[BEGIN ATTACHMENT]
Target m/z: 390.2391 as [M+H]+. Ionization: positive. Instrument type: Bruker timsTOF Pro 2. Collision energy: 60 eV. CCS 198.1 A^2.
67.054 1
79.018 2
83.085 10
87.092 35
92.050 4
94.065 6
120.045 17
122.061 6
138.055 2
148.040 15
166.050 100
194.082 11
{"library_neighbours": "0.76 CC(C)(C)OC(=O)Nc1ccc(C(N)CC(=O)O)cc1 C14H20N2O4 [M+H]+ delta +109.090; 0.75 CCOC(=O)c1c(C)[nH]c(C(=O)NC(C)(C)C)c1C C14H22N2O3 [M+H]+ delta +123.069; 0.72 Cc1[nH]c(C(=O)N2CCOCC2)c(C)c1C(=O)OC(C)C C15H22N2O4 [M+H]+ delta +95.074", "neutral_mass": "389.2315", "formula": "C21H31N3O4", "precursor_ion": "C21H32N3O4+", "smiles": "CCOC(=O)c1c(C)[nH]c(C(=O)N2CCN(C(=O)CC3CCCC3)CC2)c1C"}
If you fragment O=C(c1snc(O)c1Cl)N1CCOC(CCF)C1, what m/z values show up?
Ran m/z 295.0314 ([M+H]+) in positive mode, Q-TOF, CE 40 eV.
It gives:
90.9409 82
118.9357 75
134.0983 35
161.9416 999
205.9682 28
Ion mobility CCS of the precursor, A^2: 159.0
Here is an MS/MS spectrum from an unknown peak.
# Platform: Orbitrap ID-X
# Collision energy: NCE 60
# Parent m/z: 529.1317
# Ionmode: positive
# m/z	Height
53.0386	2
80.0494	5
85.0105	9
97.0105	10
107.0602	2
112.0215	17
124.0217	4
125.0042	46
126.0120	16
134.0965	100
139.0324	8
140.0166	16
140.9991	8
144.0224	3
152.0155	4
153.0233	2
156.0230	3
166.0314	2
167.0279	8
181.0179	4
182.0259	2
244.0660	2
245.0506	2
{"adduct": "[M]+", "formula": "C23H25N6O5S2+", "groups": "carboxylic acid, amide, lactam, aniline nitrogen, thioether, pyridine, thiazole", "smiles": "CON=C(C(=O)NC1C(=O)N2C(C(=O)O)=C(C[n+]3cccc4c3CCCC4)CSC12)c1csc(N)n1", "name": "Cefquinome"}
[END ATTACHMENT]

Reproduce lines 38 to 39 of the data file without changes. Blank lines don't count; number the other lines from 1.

126.0120	16
134.0965	100